A starting point is to admit that corporate media is in crisis. There isn’t a free press. And there isn’t equality before the law. In the short-term, this is likely to get worse not better. We can’t continue the hypocrisy of claiming we have a free media system to defend.
It is a self-serving mythology. Journalism often lacks freedom and the resources to scrutinise those with real power. That those with heavy wallets can force pressure down, so that protecting stories, journalists and media integrity becomes “complicated”, is a disgrace. What will we, as citizens of a new Scotland, do about it?
We can support this paper and the many good journalists across the industry. We can support many online alternatives. We can support defamation reform, the rights of journalists and freedom of expression in wider society.
Most of all, we can reject the insidious pressures in society that blunt our critical faculties and caution silence in the face of injustice. We can stand by our friends.
Response from The National editor Callum Baird:
Credible legal threats can’t be ignored
I’M HAPPY for Michael to have his say on this issue – in fact, I’ll fight for his right to do so. But in the interest of completeness, I feel it’s only fair – and Michael agrees with me – to offer a response to some of his points from a newspaper editor.
Michael’s right in that there is probably no such thing as a free press. It has to comply not just with the law but also with what readers are prepared to accept as acting in the public good.
Not many people would argue that a newspaper should be able to publish unsubstantiated rumours, for example, that a named person is a paedophile, without being confident it could prove it. The publication of graphic photographs is also regularly criticised by readers as a breach of the right to privacy.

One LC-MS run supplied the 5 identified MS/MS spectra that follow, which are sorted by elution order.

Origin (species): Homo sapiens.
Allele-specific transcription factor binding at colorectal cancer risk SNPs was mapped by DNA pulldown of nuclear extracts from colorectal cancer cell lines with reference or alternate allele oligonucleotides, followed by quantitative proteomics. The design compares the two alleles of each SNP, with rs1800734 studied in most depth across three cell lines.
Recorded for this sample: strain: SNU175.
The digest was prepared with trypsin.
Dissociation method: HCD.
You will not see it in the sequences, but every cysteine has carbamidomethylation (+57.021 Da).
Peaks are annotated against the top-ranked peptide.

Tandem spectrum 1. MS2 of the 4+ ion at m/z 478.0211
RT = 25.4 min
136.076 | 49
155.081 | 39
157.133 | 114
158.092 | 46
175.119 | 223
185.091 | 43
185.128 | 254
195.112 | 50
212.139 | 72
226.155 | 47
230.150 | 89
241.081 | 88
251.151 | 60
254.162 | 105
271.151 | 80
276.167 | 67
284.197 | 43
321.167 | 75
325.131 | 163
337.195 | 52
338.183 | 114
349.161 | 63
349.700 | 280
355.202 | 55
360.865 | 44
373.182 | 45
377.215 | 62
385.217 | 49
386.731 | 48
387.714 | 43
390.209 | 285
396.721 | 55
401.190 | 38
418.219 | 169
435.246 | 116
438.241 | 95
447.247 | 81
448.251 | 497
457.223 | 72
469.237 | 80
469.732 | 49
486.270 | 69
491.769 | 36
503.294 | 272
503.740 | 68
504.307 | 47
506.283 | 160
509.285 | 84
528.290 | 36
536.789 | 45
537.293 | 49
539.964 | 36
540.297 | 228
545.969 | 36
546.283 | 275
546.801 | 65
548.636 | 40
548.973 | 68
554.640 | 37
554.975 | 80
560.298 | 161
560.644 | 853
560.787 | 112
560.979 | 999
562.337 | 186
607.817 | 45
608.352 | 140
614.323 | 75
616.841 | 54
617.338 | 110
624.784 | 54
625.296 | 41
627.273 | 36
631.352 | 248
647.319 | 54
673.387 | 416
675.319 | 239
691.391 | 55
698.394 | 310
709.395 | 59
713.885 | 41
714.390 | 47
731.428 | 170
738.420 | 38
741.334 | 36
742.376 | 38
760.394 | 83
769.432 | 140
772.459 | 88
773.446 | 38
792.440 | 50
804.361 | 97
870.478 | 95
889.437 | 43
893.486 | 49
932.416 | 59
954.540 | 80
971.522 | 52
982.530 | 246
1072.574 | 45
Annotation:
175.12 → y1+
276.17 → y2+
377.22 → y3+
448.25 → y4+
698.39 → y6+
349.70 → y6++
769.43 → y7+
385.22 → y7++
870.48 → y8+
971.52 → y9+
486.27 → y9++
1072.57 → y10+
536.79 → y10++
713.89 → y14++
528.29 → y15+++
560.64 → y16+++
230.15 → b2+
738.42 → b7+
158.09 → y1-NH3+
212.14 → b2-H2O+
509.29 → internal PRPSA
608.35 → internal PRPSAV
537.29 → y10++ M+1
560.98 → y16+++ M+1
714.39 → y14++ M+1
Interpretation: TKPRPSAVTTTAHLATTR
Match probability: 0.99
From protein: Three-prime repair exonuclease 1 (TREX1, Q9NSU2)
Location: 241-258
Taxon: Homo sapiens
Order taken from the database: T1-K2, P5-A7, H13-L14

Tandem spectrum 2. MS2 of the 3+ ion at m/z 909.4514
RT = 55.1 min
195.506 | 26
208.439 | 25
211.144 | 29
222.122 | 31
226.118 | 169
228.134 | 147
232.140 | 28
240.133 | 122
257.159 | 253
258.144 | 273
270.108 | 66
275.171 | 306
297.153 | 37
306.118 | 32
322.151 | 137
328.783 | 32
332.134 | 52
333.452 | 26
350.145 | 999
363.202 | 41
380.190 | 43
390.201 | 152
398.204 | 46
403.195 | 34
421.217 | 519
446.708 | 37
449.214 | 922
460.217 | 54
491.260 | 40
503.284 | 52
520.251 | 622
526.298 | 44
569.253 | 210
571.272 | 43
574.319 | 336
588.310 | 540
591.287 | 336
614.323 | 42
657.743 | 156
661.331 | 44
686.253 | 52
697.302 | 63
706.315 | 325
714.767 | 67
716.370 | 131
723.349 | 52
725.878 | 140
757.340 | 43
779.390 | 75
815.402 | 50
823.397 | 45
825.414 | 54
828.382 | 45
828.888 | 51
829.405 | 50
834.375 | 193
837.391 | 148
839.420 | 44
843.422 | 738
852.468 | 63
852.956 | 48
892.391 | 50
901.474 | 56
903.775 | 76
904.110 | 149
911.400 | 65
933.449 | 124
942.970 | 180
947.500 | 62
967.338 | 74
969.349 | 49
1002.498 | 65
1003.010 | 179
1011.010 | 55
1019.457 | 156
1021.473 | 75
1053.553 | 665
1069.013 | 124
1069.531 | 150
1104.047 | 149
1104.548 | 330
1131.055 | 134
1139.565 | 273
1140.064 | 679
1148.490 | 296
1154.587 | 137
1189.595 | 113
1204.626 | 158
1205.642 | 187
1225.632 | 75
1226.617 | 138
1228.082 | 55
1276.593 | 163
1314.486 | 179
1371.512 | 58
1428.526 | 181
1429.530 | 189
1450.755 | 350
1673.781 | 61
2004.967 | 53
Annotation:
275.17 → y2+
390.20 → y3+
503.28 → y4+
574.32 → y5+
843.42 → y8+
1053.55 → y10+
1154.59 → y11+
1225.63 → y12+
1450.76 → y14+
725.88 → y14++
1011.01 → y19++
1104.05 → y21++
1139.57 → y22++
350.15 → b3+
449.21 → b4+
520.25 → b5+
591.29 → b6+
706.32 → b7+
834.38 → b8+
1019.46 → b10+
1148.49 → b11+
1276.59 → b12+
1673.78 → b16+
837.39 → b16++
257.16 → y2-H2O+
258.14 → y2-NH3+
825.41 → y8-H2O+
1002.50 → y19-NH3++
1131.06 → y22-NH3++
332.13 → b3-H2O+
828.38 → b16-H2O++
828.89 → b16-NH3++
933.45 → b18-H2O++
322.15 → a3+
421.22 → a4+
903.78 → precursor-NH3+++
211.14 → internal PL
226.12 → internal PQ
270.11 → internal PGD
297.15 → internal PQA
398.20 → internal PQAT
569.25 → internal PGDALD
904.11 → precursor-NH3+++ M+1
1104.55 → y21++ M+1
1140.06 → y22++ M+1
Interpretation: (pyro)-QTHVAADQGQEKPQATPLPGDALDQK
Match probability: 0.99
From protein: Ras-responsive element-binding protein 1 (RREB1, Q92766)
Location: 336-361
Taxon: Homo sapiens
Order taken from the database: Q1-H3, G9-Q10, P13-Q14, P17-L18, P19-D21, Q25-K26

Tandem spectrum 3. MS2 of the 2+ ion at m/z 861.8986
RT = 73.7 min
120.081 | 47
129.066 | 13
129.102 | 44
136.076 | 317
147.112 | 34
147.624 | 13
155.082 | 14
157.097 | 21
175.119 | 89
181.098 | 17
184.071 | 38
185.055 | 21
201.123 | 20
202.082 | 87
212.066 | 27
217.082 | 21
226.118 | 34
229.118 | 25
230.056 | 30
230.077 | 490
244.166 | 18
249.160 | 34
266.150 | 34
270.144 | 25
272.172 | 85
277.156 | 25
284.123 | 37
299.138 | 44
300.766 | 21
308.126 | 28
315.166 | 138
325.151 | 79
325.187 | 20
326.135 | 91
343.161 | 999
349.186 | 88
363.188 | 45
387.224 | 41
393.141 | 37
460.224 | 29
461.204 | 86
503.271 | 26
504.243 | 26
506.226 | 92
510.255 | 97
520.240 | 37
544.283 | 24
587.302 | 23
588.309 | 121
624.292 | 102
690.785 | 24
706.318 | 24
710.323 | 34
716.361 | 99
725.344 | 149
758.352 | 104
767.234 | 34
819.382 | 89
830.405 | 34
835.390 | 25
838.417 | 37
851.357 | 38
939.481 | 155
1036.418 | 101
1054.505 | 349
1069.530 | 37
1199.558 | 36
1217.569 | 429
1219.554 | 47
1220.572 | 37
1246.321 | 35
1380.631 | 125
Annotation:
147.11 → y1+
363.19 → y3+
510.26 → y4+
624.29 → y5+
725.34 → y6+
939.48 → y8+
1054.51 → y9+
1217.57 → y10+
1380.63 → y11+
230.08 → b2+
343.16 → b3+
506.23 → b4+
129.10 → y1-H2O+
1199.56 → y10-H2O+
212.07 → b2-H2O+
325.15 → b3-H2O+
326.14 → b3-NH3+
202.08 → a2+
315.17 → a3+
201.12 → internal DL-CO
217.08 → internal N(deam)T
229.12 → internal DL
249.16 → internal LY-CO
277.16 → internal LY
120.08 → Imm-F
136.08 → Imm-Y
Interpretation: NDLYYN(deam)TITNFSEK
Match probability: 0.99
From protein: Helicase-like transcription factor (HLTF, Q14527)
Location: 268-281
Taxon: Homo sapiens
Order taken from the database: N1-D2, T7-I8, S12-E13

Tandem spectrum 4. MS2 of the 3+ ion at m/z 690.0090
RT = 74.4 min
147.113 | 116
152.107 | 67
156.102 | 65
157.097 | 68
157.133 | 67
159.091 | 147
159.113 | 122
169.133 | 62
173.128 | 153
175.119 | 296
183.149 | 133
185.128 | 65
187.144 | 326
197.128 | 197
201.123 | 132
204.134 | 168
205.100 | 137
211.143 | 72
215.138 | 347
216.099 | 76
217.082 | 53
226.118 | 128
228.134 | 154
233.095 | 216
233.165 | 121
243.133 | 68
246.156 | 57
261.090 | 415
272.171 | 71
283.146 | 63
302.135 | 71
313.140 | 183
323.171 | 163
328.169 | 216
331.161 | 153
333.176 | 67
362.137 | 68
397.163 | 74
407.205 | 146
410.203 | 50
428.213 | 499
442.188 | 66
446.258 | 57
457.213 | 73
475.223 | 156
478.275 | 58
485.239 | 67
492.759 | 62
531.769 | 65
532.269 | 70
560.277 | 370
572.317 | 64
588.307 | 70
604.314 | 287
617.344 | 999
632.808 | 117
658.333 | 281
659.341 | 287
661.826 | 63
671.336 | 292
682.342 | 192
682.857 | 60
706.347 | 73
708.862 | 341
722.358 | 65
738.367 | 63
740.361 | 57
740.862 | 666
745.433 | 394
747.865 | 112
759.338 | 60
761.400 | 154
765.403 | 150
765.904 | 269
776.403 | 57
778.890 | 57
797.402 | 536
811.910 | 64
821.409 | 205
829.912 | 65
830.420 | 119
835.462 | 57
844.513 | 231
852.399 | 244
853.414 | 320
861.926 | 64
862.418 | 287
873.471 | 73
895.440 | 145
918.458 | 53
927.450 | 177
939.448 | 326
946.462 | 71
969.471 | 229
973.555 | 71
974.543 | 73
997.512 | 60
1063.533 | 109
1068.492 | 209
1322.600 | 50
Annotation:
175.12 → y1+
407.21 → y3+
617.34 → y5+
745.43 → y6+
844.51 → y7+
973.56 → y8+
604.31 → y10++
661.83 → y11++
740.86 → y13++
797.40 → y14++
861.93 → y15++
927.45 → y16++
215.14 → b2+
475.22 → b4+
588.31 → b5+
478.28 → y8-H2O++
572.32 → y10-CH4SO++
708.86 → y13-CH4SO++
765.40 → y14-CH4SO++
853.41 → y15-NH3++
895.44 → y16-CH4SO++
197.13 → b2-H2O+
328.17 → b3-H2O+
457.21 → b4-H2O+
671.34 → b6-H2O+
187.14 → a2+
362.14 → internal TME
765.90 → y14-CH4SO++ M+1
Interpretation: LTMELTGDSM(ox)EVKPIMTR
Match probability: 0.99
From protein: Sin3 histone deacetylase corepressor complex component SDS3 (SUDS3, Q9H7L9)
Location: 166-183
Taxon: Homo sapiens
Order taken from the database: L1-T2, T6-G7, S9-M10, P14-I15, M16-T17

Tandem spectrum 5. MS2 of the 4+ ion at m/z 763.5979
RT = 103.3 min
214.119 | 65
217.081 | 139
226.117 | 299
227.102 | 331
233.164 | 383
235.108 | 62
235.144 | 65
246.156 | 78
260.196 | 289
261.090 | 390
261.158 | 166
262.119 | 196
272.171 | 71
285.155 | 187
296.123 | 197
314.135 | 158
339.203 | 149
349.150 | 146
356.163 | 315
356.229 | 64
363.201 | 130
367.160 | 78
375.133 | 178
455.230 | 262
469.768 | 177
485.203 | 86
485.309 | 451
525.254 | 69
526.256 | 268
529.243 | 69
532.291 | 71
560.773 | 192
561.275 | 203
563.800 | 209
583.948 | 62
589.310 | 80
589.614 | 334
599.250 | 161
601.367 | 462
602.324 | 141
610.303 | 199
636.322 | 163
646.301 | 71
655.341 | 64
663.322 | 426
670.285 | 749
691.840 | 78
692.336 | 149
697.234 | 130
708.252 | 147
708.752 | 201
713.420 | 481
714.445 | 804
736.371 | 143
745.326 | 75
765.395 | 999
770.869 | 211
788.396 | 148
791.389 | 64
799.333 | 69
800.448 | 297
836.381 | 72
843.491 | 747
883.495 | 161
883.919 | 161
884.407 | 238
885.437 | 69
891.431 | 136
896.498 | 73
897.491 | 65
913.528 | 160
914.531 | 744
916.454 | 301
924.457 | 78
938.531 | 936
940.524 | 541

Publication is rarely a black-and-white issue. This case has been portrayed as an act of cowardice, a surrender to commercial pressure. But let’s first of all distinguish between threats from advertisers to withdraw their business and threats of legal action.
In this case there is no evidence of the former and a very real possibility of the latter.
In legal disputes newspapers regularly run apologies if they feel they have made a mistake. Most people would agree they should do so. Journalists are human. The best and the bravest make mistakes. In fact, the braver the journalism the greater the potential for error.
That does not mean you censor journalists’ opinions.
The piece at the heart of this controversy contained both opinion and "fact". If a "fact" is disputed and is regarded as potentially defamatory it is the newspaper’s legal responsibility to prove it to be true. The party which claims to have been defamed – which may be a small group of individuals – has no legal responsibility to prove the statement is not true. The onus is entirely on the newspaper.
You can argue that’s unfair. You can campaign to reform the laws of defamation. But what you can’t do is ignore the law as it currently stands.
The argument that this case puts journalists under more pressure or makes them more vulnerable doesn’t bear scrutiny. This case simply underlines the need for journalists to be able to back up their reports and allegations with evidence. If they can’t, any media outlet which publishes that work will be in trouble. This is no more true this week than it was a month ago.
This newspaper, along with every other, has taken risks to back up its journalism. Like any other media organisation, it will only do so if there is a chance of success.
If there is no chance of success, going to court is the equivalent of pouring huge sums of money down the drain; money that would be better spent on paying journalists’ wages or on funding journalism.
Or perhaps it could go to fighting battles that might lead to changes to bad laws. If nothing else, after a long, difficult week for Scottish journalism, at least we’re talking about it.